Anwar's Sodomy Charge Trumped-up, Says Wall Street Journal
The last time Malaysian democrat Anwar Ibrahim was prosecuted on a trumped-up sodomy charge, we wrote that the government's "crude measures will exact a heavy price in terms of lost credibility." Ten years later, Malaysia's political leaders are repeating their mistakes.***** What a damning indictment of our leaders, the police and the legal system. Pak Lah should move very carefully on this issue, lest our reputation as a 'democratic' nation be further tarnished worldwide.
On Wednesday, Mr. Anwar was picked up by men in ski masks and hauled to police headquarters. He was interrogated for six hours, stripped and asked to supply a DNA sample -- a request he refused. He spent the night on a concrete floor without furniture and was released on bail Thursday morning. Malaysian media report that the government is exploring ways to compel Mr. Anwar to give DNA.
Mr. Anwar's accuser -- his former aide, Saiful Bukhari Azlan -- is under police protection. It's not a stretch to imagine Mr. Anwar's DNA finding its way onto his clothes as "evidence," as that's the tactic the police used back in 1998. Mr. Anwar wryly noted at a press conference that, while he was stripped, the police measured his "necessary parts." That kind of detail would be helpful in a show trial.
Ten years ago then-Deputy Prime Minister Anwar was falsely convicted of sodomy and jailed for six years. His conviction was overturned by the high court in 2004. A conviction for abuse of power stood, and Mr. Anwar did not become eligible for political office again until April. Today, he leads the political opposition and is on a path to the premiership.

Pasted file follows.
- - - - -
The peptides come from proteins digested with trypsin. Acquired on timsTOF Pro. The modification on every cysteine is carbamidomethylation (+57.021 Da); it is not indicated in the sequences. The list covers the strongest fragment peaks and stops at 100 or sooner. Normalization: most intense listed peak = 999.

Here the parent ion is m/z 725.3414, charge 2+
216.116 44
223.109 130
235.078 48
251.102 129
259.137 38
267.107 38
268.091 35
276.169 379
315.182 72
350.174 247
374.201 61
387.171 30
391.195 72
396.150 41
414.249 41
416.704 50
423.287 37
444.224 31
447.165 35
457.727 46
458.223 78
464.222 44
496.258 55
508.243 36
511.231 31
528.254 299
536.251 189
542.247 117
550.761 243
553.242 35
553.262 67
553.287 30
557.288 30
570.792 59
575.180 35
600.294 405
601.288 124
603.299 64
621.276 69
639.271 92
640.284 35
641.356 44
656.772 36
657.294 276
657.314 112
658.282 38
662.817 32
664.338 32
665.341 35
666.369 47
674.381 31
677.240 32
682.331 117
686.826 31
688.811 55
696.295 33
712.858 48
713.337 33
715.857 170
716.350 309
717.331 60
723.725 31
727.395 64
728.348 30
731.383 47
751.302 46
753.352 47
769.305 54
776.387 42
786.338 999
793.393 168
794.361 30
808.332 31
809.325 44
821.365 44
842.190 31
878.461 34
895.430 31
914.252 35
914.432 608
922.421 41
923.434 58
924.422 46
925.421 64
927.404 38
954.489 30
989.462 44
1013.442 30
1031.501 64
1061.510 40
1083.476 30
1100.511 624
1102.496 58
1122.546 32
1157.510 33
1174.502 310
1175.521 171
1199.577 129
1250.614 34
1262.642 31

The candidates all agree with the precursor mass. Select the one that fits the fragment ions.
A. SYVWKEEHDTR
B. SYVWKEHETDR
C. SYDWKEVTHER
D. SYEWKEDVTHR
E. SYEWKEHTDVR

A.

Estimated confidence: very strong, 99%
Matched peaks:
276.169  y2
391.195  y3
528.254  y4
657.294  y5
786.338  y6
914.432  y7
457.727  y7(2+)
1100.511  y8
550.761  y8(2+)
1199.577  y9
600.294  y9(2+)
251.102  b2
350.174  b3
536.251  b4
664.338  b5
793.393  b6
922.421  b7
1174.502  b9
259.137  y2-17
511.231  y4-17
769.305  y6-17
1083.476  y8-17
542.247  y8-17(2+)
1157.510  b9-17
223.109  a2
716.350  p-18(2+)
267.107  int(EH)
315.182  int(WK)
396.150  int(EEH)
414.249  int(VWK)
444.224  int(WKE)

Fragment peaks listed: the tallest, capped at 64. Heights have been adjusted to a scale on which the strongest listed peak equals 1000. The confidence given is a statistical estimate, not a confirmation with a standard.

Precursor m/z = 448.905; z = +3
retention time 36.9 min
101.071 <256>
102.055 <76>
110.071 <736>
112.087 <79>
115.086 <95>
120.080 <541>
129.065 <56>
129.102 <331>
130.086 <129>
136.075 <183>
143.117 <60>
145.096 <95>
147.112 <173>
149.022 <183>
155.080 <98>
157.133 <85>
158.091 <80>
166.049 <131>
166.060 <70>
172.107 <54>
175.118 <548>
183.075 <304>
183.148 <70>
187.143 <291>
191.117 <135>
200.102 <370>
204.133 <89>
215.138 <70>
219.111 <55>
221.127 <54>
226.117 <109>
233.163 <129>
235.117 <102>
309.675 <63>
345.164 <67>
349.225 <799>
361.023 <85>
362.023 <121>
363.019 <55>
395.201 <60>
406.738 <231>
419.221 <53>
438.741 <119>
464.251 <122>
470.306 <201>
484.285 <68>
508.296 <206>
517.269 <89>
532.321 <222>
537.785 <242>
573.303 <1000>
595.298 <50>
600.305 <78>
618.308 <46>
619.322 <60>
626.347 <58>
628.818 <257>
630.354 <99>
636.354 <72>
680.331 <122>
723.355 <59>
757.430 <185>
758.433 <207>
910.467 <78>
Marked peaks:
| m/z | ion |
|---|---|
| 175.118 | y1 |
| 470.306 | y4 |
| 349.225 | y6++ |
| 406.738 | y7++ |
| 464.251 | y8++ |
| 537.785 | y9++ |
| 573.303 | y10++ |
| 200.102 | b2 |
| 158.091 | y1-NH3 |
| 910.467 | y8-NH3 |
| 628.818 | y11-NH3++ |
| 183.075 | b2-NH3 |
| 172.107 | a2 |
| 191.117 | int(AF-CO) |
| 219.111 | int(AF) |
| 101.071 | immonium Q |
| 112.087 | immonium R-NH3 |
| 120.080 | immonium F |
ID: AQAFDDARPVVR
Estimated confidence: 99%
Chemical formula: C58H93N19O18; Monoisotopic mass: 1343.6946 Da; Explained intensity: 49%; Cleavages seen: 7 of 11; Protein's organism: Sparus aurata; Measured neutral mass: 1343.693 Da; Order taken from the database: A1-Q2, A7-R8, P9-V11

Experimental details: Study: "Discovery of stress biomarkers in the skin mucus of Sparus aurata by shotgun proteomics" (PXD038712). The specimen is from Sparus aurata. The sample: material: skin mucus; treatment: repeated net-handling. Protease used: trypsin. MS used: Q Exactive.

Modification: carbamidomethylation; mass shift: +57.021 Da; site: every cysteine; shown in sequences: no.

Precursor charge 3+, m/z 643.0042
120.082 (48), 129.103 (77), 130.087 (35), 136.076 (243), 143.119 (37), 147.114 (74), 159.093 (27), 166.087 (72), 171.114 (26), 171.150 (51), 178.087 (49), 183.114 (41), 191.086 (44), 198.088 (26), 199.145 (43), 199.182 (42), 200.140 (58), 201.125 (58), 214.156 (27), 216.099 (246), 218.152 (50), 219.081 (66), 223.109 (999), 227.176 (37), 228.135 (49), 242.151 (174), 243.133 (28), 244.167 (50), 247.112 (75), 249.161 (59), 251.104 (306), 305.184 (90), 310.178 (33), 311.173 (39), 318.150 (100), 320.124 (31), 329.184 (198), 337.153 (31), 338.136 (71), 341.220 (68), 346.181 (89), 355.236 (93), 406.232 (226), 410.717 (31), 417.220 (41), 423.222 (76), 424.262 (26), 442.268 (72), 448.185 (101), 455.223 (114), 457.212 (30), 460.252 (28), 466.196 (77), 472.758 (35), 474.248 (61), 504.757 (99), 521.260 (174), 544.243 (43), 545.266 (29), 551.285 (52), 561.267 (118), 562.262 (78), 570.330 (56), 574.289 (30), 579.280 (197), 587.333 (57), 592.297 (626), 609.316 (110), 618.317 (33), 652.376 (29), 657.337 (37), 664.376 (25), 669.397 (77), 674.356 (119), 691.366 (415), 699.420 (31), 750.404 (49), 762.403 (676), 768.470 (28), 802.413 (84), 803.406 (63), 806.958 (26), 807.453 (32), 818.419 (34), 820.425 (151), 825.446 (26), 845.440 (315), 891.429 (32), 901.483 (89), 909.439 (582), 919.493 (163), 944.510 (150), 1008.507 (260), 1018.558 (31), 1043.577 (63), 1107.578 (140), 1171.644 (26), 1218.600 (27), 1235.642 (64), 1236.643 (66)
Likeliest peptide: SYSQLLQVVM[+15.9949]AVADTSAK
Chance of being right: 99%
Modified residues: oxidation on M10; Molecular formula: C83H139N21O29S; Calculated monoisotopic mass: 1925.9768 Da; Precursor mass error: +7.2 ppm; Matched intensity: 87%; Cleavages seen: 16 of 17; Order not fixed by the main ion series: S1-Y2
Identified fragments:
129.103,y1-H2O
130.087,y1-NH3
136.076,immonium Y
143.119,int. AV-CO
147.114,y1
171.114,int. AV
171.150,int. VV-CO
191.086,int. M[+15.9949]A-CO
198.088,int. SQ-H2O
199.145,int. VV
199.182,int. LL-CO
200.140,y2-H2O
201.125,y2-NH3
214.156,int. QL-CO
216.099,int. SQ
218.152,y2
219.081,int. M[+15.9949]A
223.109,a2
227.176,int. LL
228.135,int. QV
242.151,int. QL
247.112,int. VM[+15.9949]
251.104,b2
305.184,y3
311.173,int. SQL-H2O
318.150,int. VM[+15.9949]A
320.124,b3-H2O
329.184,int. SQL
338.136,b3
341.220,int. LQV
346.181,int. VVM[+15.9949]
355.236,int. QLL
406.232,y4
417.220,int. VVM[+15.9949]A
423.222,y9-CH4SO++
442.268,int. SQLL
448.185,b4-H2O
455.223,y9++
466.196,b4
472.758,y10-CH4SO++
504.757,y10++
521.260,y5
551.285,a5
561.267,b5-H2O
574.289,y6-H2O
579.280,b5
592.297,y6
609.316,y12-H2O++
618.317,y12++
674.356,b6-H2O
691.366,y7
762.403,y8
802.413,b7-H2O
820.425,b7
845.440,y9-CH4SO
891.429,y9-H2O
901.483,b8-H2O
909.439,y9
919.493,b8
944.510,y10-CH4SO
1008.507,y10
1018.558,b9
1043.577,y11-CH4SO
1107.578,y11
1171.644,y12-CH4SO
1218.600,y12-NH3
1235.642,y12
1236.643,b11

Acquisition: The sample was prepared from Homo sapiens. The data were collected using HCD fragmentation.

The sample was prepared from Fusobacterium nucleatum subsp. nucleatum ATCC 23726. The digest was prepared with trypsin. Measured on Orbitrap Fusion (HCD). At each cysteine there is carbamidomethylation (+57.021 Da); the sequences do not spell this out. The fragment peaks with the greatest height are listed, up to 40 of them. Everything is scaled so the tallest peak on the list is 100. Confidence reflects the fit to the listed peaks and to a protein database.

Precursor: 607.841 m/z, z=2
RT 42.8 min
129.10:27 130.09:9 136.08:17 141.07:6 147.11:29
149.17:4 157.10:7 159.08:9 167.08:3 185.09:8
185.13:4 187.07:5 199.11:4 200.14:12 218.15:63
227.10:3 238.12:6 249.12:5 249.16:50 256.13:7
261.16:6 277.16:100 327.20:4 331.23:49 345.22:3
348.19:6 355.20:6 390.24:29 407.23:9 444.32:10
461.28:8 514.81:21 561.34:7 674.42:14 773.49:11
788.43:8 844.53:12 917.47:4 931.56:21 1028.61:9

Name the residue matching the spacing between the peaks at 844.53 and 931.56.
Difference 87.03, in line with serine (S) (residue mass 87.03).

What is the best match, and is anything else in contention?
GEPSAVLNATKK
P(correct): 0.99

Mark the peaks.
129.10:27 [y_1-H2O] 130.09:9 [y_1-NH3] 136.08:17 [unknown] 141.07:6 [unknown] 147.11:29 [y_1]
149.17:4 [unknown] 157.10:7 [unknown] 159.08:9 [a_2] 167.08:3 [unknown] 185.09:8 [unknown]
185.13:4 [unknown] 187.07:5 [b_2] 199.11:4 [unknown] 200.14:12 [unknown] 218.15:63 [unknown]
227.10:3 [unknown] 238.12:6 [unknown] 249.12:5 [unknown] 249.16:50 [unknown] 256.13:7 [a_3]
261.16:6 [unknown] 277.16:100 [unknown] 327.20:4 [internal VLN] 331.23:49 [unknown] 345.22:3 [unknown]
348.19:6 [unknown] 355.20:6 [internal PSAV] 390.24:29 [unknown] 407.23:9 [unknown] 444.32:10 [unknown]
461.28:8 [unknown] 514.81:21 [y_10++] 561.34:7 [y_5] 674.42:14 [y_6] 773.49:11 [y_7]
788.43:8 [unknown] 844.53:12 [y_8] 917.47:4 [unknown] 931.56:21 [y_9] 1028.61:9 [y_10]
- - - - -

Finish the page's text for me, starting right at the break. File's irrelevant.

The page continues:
The same cast of characters from 1998 are in positions of influence today. The inspector general of police, Musa Hassan, was the lead investigating officer into Mr. Anwar's 1998 case, and Attorney General Abdul Gani Patail was the lead prosecutor. Deputy Prime Minister Najib Razak competed with Mr. Anwar for the leadership of the United Malays National Organization in the 1990s. Then, as now, Mr. Anwar's popularity is a threat to the deputy PM's political future.
Home Minister Syed Hamid called the arrest "not a political move," while others have suggested that Mr. Anwar has nothing to fear from a "fair" trial. Malaysia's state-run media have fallen into line, too. One headline in the New Straits Times reads: "Trust in the authorities needed to restore calm."
But it's trust in the system that's lacking here. Given Mr. Anwar's judicial treatment the last time around, it is difficult to believe he would get a fair trial. His arrest is likely to stimulate more support for his cause of a more democratic and free Malaysia. The government obtained a court order barring Mr. Anwar and the public from going within five kilometers of Parliament on Monday, the day he was planning to attend a key debate.
Malaysia's democracy has come a long way since 1998, when Mahathir Mohamad was Prime Minister. The current Prime Minister, Abdullah Ahmad Badawi, has introduced a number of reforms, including in the judiciary. Malaysia's democratic institutions -- and Mr. Abdullah's credibility -- are now threatened by his government's treatment of Mr. Anwar.
Update on Anwar's treatment at the hospital: Anwar not made to strip naked, says HKL director